will have many different types of fault rock developed along its surface. Continued dip-slip displacement tends to juxtapose fault rocks characteristic of different crustal levels, with varying degrees of overprinting. This effect is particularly clear in the case of detachment fault
Detachment fault
Detachment faulting is associated with large-scale extensional tectonics. Detachment faults often have very large displacements and juxtapose unmetamorphosed hanging walls against medium to high-grade metamorphic footwalls that are called metamorphic core complexes...

s and major thrust fault
Thrust fault
A thrust fault is a type of fault, or break in the Earth's crust across which there has been relative movement, in which rocks of lower stratigraphic position are pushed up and over higher strata. They are often recognized because they place older rocks above younger...

s.

The main types of fault rock include:
  • Cataclasite
    Cataclasite
    Cataclasite is a type of cataclastic rock that is formed by fracturing and comminution during faulting. It is normally cohesive and non-foliated, consisting of angular clasts in a finer-grained matrix.- Types of cataclasite :...

     - a fault rock which is cohesive with a poorly developed or absent planar fabric
    Fabric (geology)
    In geology, a rock's fabric describes the spatial and geometric configuration of all the elements that make it up.-Types of fabric:* Primary fabric — a fabric created during the original formation of the rock, e.g...

    , or which is incohesive, characterised by generally angular clasts and rock fragments in a finer-grained matrix of similar composition.
    • Tectonic or Fault breccia
      Fault breccia
      Fault breccia, or tectonic breccia, is a breccia that was formed by tectonic forces....

       - a medium- to coarse-grained cataclasite containing >30% visible fragments.
    • Fault gouge
      Fault gouge
      Fault gouge is an unconsolidated tectonite with a very small grain size. Fault gouge has no cohesion, it is normally an unconsolidated rock type, unless cementation took place at a later stage...

       - an incohesive, clay-rich fine- to ultrafine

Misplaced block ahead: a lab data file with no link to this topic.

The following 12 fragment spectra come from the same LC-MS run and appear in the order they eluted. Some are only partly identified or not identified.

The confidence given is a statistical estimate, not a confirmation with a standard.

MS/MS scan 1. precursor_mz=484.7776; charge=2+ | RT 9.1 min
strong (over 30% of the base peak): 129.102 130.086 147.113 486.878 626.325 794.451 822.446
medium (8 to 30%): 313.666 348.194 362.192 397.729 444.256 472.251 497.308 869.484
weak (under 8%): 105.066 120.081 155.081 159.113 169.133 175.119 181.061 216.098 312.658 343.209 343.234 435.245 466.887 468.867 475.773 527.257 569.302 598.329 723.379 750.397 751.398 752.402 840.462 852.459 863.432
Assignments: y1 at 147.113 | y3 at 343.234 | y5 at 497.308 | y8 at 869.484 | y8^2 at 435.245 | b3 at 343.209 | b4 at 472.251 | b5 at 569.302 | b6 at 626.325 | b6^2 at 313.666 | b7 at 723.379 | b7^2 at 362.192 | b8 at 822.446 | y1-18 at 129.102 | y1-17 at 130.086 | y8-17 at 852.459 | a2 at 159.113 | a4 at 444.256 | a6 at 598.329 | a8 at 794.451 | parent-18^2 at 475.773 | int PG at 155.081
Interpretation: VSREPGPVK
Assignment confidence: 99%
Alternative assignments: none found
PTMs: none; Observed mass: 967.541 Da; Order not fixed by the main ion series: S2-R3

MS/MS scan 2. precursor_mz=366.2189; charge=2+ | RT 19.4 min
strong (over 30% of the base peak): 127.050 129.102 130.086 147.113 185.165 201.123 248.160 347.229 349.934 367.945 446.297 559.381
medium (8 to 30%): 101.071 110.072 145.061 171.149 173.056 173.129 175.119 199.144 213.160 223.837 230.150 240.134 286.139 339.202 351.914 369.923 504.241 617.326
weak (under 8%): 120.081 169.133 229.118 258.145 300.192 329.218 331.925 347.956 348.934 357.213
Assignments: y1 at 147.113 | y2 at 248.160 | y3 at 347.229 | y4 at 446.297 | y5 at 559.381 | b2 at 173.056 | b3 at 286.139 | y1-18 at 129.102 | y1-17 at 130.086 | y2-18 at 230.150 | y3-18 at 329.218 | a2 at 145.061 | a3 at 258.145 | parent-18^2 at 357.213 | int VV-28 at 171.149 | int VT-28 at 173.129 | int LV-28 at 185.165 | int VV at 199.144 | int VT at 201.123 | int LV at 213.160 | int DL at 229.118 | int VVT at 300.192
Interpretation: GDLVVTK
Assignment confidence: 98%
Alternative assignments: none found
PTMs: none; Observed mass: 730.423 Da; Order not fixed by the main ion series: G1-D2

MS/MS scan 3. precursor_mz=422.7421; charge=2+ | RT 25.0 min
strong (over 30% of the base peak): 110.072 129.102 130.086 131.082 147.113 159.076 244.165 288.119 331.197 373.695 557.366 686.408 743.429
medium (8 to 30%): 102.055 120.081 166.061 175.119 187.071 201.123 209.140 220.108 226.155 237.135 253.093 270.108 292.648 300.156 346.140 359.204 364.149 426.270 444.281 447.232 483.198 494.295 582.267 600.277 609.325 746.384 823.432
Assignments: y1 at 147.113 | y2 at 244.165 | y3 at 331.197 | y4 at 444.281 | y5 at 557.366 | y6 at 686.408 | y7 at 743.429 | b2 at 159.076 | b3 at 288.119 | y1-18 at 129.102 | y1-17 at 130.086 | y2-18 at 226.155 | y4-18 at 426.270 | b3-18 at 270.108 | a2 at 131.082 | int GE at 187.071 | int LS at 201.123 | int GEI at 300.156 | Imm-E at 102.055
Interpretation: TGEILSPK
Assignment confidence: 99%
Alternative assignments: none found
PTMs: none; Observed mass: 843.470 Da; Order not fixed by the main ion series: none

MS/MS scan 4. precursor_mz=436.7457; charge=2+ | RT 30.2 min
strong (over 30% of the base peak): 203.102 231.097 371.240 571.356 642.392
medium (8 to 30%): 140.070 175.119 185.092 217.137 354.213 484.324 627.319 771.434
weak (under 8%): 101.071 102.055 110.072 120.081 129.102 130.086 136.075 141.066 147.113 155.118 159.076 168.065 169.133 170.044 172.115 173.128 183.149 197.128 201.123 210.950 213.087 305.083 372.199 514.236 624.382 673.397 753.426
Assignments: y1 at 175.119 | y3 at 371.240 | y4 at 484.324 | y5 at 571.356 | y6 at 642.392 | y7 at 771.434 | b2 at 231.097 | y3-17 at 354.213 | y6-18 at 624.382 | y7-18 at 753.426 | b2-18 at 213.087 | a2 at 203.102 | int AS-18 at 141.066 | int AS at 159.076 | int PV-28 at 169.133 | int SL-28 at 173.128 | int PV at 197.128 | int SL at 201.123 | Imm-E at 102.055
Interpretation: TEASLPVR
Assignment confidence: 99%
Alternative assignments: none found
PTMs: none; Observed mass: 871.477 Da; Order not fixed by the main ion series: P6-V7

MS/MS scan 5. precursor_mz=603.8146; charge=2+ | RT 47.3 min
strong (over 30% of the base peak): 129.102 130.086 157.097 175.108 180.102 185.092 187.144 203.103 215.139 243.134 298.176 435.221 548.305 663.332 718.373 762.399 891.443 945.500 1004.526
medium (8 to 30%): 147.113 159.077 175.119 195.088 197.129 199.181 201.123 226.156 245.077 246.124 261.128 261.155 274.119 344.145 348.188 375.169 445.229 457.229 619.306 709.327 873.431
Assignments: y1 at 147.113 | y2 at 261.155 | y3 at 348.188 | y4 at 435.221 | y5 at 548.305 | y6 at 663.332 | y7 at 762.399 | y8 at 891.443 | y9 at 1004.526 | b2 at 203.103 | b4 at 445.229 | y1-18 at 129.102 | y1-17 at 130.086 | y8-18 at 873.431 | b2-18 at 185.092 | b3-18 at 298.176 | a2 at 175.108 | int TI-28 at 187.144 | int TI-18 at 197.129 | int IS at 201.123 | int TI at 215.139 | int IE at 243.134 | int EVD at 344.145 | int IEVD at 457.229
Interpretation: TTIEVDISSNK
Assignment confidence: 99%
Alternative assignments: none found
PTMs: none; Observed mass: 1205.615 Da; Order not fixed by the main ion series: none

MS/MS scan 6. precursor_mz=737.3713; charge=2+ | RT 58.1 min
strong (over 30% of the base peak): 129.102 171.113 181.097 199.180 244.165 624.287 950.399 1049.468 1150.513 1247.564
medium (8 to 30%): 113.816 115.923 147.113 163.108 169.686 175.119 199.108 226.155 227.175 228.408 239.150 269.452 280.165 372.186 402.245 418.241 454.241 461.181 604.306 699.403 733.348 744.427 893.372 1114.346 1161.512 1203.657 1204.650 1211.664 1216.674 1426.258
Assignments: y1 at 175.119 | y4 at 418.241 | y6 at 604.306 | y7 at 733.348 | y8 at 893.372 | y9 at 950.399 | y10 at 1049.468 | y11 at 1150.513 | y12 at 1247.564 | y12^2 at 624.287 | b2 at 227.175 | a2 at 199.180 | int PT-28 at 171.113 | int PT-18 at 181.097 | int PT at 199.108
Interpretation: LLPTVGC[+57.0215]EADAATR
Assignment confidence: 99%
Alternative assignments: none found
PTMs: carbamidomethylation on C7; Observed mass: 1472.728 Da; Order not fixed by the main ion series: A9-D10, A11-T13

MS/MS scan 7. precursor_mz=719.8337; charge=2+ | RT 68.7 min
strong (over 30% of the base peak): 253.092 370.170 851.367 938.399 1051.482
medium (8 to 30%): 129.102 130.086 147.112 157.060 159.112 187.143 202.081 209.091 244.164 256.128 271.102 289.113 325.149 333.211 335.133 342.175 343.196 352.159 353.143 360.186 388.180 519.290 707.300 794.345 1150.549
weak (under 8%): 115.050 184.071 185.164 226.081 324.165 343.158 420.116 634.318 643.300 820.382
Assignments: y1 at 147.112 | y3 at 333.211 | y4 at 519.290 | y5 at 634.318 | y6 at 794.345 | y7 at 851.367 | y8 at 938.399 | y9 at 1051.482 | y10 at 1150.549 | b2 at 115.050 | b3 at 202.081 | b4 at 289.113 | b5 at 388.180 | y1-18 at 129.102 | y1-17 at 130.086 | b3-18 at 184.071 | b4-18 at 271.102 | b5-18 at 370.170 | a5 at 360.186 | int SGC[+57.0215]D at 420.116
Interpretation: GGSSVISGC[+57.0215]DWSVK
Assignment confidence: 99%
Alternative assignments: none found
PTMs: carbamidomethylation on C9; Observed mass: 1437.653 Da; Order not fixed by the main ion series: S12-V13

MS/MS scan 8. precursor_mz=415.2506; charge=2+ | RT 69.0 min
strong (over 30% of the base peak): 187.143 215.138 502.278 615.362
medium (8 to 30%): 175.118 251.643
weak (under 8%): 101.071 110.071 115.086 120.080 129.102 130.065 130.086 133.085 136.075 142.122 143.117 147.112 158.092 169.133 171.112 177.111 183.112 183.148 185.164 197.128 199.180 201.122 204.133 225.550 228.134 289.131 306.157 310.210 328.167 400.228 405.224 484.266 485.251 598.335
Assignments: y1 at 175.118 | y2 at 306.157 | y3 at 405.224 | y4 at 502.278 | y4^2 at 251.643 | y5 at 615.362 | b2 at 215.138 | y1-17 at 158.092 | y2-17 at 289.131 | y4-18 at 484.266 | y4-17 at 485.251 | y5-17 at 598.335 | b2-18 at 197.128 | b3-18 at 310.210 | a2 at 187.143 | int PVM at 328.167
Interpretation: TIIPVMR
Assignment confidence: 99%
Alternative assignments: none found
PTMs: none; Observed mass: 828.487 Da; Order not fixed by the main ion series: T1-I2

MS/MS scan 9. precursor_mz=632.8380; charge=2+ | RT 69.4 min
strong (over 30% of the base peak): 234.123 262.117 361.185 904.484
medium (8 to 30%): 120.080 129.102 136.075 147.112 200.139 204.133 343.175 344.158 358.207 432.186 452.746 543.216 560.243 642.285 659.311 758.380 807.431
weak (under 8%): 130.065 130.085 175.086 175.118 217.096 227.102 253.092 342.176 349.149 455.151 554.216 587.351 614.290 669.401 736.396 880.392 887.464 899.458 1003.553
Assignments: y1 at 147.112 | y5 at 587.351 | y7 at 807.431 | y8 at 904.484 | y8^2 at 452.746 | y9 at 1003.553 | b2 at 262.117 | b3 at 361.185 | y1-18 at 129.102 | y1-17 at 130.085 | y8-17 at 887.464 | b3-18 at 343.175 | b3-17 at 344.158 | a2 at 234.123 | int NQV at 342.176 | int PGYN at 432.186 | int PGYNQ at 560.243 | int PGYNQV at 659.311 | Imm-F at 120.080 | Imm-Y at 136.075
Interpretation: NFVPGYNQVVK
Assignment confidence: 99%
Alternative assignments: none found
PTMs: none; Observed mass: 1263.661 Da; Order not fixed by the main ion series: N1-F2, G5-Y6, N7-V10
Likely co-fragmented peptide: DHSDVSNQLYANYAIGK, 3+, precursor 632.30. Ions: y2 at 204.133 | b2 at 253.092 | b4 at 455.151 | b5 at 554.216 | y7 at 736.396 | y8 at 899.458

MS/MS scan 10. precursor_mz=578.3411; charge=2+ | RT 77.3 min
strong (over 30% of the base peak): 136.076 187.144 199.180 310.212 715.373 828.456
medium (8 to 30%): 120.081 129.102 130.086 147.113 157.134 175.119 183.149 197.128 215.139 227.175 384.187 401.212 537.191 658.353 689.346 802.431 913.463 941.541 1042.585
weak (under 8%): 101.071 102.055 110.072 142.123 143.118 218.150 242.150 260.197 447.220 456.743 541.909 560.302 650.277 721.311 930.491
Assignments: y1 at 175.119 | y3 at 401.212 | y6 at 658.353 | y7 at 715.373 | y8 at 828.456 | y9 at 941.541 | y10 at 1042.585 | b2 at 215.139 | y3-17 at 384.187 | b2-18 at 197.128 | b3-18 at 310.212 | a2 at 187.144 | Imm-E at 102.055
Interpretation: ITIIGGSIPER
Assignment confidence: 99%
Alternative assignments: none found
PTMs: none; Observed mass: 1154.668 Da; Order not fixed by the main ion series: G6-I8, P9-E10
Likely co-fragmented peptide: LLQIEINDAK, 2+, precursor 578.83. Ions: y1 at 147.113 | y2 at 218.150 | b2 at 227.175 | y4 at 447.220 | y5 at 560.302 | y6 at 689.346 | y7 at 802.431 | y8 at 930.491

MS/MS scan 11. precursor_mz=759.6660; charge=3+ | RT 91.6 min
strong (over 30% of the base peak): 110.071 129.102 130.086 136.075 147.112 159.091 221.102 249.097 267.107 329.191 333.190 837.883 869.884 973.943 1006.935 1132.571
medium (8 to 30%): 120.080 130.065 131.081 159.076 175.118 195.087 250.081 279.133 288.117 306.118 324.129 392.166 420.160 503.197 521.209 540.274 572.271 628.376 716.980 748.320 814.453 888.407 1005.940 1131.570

Ultrafine particles
      Ultrafine particles are nanoscale, less than 100 nanometres. Regulations do not exist for this size class of ambient air pollution particles, which are far smaller than the regulated PM10 and PM2.5 size classes and are believed to have several more aggressive health implications than those classes...

      -grained cataclasite, which may possess a planar fabric and containing <30% visible fragments. Rock clasts may be present
      • Clay smear - clay-rich fault gouge formed in sedimentary sequences containing clay-rich layers which are strongly deformed and sheared into the fault gouge.
  • Mylonite
    Mylonite
    Mylonite is a fine-grained, compact rock produced by dynamic recrystallization of the constituent minerals resulting in a reduction of the grain size of the rock. It is classified as a metamorphic rock...

     - a fault rock which is cohesive and characterized by a well developed planar fabric resulting from tectonic reduction of grain size, and commonly containing rounded porphyroclast
    Porphyroclast
    thumb|350px|right|A [[mylonite]] showing a number of porphyroclasts: a clear red [[garnet]] left in the picture while smaller white [[feldspar]] porphyroclasts can be found all over...

    s and rock fragments of similar composition to minerals in the matrix
  • Pseudotachylite
    Pseudotachylite
    Pseudotachylite is a fault rock that has the appearance of the basaltic glass, tachylyte. It is dark in color and has a glassy appearance. However, the glass has normally been completely devitrified into very fine-grained material with radial and concentric clusters of crystals...

     - ultrafine-grained vitreous-looking material, usually black and flinty in appearance, occurring as thin planar veins, injection veins or as a matrix to pseudoconglomerates
    Conglomerate (geology)
    A conglomerate is a rock consisting of individual clasts within a finer-grained matrix that have become cemented together. Conglomerates are sedimentary rocks consisting of rounded fragments and are thus differentiated from breccias, which consist of angular clasts...

     or breccia
    Breccia
    Breccia is a rock composed of broken fragments of minerals or rock cemented together by a fine-grained matrix, that can be either similar to or different from the composition of the fragments....

    s, which infills dilation fractures in the host rock.

Impacts on structures and people


In geotechnical engineering
Geotechnical engineering
Geotechnical engineering is the branch of civil engineering concerned with the engineering behavior of earth materials. Geotechnical engineering is important in civil engineering, but is also used by military, mining, petroleum, or any other engineering concerned with construction on or in the ground...

 a fault often forms a discontinuity
Discontinuity (geotechnical engineering)